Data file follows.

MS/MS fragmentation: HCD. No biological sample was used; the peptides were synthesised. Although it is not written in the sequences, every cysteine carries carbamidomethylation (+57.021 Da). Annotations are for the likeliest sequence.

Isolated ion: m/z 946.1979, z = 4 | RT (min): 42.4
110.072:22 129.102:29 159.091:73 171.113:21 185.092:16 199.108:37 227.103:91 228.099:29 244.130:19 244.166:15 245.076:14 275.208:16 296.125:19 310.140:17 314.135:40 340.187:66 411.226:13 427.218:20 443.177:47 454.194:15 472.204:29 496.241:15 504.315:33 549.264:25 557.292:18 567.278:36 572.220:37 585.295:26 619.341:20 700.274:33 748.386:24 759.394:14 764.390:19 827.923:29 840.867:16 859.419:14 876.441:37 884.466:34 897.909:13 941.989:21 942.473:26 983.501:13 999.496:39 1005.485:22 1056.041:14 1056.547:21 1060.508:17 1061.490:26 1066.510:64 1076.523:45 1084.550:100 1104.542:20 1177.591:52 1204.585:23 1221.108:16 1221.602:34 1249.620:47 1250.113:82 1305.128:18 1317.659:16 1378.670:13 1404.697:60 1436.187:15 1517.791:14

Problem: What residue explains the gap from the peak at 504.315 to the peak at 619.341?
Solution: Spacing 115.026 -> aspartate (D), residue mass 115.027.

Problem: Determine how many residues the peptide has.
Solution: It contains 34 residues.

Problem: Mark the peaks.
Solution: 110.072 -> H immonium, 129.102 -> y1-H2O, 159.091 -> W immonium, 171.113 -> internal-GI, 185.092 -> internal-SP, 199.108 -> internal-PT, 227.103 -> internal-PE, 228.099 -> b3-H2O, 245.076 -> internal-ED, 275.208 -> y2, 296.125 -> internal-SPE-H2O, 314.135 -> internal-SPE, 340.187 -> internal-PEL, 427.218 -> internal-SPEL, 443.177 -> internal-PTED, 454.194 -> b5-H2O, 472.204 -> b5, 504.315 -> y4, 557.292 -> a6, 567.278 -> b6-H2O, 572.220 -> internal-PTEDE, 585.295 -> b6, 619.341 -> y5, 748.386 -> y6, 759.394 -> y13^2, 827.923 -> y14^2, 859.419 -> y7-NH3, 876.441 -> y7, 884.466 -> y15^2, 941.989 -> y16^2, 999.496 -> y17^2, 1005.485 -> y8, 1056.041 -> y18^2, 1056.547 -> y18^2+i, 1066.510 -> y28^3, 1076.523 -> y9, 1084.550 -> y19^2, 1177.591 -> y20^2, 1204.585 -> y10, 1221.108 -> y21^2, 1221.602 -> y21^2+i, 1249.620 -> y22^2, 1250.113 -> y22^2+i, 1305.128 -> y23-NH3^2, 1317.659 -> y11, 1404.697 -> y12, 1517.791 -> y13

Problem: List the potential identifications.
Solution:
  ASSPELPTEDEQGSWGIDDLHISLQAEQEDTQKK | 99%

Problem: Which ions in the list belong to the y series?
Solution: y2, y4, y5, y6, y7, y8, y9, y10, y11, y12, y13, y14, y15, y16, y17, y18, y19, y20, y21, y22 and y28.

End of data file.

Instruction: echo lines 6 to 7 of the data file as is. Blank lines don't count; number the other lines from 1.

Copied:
Problem: Determine how many residues the peptide has.
Solution: It contains 34 residues.